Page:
In a hearing Tuesday before the Senate Select Committee on Intelligence, retired Air Force Lt. Gen. James R. Clapper Jr. said he would "push the envelope on programming and budgeting."
The retired three-star general argued when he recently held the post of undersecretary of defense for intelligence that military intelligence programs were not under the control of the office of the director of national intelligence, the post of intelligence czar created under a 2005 reorganization law.
In his testimony, Mr. Clapper defended his previous position on the matter, noting that he was doing his job as an undersecretary of defense. "If confirmed as DNI, I will be equally assiduous in making sure the DNI's authorities are advanced," he said.
The debate over DNI authorities has been contentious in recent years as the office is now preparing for its fourth director in five years. Two of the four previous Senate-confirmed directors said publicly that the law needs to be changed in order to clarify the powers of the DNI over intelligence budgets - estimated at about $40 billion annually - and programs.
Dennis C. Blair, the last confirmed DNI, clashed with the CIA over who had the authority to appoint CIA station chiefs for U.S. embassies, a job traditionally taken by the CIA chief of station. The CIA reportedly won the battle.
In the hearing, Mr. Clapper said, "I would not have agreed to take this position on if I were going to be a titular figurehead or a hood ornament. I believe that the position of director of national intelligence is necessary, and whether it's the construct we have now or the director of central intelligence in the old construct, there needs to be a clear, defined, identifiable leader of the intelligence community to exert direction and control over the entirety of that community, given its diversity and its heterogeneity, if you will, the 16 components that you mentioned."
Mr. Clapper faced his toughest questioning from the vice chairman of the intelligence committee, Sen. Christopher S. Bond, Missouri Republican. Mr. Bond asked Mr. Clapper what he would do as DNI if the undersecretary of defense for intelligence drafted a memo for the Armed Services Committee alerting its members to changes to the intelligence authorization that would curb the defense secretary's authorities.
Mr. Clapper had done just that earlier this year. In response to the question, he said, "I probably would have chastised him for not having provided a copy to the staff paper that was exchanged in response to requests from the House Armed Services Committee staff. And in retrospect, it would have been better had I seen to it that a copy of that went to the respective intelligence committees," Mr. Clapper said.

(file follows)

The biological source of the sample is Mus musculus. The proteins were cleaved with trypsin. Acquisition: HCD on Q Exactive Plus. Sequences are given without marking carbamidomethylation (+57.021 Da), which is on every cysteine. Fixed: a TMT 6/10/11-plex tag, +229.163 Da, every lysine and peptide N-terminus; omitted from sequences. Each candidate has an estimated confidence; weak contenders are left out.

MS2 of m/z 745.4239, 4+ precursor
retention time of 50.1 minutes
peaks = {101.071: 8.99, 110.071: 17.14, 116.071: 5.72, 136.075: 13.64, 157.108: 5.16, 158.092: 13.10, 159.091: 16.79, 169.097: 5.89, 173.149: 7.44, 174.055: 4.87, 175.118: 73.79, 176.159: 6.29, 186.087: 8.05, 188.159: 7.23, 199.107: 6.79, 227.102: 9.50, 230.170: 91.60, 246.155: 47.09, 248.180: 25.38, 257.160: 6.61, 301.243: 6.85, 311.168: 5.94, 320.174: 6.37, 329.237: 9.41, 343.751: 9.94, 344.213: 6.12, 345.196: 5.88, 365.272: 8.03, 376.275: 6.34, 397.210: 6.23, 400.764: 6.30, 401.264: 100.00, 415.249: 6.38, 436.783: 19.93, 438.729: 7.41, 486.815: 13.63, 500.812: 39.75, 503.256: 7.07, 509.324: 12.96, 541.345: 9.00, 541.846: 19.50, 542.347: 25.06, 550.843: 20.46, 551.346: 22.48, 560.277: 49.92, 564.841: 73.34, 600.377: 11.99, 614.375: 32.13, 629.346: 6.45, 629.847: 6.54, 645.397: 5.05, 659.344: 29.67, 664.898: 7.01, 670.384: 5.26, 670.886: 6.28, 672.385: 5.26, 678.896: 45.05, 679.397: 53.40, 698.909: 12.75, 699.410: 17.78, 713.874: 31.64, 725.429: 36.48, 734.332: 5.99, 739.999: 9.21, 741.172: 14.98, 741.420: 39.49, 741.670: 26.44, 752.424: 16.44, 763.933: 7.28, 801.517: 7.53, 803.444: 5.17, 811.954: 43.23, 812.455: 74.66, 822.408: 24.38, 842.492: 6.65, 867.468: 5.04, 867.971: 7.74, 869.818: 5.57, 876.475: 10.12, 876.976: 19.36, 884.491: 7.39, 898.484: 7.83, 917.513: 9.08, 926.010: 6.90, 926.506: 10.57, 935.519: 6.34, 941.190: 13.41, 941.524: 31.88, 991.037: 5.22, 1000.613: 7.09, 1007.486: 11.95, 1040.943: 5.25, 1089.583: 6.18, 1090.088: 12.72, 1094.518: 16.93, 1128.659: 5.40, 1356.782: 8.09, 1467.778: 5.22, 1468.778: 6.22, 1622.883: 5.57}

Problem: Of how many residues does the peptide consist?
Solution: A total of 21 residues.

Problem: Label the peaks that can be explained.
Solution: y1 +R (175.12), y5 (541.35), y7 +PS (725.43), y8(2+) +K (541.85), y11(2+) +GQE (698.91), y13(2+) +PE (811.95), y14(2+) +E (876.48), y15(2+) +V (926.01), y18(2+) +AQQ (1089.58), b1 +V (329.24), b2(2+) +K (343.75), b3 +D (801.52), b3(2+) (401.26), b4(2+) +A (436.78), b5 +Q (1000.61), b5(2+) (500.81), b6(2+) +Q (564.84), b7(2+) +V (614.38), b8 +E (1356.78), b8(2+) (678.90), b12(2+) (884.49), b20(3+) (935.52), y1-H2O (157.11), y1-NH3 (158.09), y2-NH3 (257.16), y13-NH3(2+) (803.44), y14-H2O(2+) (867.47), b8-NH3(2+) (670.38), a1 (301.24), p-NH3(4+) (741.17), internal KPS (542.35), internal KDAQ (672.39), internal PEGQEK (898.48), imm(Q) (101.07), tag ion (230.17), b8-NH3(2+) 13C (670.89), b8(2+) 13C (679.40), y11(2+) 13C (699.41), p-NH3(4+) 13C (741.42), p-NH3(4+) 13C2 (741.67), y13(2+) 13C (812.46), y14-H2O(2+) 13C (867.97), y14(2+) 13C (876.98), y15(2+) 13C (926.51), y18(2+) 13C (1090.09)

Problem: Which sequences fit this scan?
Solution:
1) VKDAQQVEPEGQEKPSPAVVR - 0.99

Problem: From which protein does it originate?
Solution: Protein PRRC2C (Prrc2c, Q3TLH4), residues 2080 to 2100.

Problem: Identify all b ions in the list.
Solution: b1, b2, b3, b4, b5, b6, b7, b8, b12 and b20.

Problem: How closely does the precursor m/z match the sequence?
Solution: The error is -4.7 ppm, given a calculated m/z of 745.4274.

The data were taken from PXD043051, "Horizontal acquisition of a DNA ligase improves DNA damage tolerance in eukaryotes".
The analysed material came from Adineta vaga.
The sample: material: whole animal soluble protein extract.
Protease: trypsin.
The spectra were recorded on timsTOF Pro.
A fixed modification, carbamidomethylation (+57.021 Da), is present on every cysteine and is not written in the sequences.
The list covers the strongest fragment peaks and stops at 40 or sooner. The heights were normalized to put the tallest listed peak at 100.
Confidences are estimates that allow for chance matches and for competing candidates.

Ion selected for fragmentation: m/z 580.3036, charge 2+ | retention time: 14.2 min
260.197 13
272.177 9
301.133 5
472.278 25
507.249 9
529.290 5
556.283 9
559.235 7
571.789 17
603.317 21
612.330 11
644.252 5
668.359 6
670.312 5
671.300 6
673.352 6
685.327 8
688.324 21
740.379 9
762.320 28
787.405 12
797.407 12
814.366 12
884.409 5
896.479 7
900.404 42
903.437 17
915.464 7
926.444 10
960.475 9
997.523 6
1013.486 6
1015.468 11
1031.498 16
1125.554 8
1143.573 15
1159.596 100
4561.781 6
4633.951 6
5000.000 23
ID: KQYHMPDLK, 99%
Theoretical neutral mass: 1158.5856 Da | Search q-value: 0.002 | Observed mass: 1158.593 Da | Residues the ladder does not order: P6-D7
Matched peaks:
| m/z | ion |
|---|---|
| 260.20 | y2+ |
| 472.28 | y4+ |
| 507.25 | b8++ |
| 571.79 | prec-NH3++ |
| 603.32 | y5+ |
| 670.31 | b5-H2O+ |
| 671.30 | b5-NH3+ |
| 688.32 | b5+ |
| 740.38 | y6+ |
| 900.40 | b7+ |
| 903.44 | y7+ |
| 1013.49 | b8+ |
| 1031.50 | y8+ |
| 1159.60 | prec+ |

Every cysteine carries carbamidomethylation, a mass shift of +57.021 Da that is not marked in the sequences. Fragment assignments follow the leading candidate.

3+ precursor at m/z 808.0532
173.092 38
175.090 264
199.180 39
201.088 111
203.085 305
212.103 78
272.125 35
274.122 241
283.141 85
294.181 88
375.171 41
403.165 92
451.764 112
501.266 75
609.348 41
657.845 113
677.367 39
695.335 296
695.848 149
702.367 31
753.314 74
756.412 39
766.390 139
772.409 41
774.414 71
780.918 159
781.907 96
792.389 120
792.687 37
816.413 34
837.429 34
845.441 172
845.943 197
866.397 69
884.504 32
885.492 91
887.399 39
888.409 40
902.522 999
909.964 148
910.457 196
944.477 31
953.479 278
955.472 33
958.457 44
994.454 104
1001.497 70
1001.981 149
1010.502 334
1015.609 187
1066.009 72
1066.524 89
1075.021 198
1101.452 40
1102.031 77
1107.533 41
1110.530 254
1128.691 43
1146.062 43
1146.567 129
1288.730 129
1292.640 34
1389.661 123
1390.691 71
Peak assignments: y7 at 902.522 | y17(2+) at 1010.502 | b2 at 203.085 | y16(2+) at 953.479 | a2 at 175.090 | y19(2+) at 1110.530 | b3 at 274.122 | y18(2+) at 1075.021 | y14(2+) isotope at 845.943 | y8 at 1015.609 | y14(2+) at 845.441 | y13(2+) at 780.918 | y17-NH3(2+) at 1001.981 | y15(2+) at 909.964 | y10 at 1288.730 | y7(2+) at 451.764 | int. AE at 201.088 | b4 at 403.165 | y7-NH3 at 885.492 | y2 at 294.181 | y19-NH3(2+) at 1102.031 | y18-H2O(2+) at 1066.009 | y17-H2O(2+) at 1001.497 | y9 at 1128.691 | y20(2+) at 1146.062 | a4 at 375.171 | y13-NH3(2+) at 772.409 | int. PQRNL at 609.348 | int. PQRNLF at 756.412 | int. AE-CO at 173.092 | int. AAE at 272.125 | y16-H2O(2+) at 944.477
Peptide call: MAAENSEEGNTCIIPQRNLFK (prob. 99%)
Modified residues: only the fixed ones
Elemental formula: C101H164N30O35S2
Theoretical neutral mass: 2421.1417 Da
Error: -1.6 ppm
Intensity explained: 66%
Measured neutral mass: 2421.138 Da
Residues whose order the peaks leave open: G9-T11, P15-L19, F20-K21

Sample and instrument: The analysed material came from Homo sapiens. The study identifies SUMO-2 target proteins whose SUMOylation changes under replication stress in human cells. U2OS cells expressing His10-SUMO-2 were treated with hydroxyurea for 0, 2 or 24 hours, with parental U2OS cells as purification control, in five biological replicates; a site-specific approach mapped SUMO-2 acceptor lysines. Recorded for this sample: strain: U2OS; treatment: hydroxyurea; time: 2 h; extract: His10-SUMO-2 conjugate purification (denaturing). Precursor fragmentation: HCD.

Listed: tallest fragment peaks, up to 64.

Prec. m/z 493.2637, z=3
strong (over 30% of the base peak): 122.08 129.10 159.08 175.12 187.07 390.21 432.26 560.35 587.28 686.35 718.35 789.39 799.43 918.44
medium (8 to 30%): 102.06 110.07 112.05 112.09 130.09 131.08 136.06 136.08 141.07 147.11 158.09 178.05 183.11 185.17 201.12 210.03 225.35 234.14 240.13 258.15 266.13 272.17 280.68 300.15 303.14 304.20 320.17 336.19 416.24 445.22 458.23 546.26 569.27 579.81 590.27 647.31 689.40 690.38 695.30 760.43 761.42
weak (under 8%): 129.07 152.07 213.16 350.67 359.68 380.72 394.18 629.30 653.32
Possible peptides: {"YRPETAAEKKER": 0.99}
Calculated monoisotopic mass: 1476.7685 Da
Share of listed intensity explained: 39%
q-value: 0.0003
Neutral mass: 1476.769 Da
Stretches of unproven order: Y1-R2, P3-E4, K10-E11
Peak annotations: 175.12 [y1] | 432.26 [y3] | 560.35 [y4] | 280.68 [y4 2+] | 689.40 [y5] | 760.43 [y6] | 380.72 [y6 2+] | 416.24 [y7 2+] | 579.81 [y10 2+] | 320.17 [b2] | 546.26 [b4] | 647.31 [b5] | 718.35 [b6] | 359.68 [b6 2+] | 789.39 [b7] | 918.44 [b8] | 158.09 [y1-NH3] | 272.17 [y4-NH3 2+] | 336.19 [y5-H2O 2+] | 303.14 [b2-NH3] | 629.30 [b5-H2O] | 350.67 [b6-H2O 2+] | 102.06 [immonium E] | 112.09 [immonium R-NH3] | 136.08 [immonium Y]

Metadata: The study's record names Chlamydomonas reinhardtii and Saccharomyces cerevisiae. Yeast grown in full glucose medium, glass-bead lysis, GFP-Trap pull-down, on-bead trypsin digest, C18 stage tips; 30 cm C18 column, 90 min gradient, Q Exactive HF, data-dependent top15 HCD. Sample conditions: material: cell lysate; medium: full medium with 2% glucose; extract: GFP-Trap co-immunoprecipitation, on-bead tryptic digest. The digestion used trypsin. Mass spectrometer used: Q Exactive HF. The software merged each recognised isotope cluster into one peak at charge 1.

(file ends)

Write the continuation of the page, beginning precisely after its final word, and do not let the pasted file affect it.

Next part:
Mr. Clapper also promised to provide the committee with intelligence reports on the remaining inmates of the Guantanamo Bay, Cuba, prison. He also said he would conduct oversight of the predator drone programs currently run in Pakistan by the CIA and in other theaters by the U.S. military. [Lake/WashingtonTimes/20July2010]
White House Proposal Would Ease FBI Access to Records of Internet Activity. The Obama administration is seeking to make it easier for the FBI to compel companies to turn over records of an individual's Internet activity without a court order if agents deem the information relevant to a terrorism or intelligence investigation.
The administration wants to add just four words - "electronic communication transactional records" - to a list of items that the law says the FBI may demand without a judge's approval. Government lawyers say this category of information includes the addresses to which an Internet user sends e-mail; the times and dates e-mail was sent and received; and possibly a user's browser history. It does not include, the lawyers hasten to point out, the "content" of e-mail or other Internet communication.
But what officials portray as a technical clarification designed to remedy a legal ambiguity strikes industry lawyers and privacy advocates as an expansion of the power the government wields through so-called national security letters. These missives, which can be issued by an FBI field office on its own authority, require the recipient to provide the requested information and to keep the request secret. They are the mechanism the government would use to obtain the electronic records.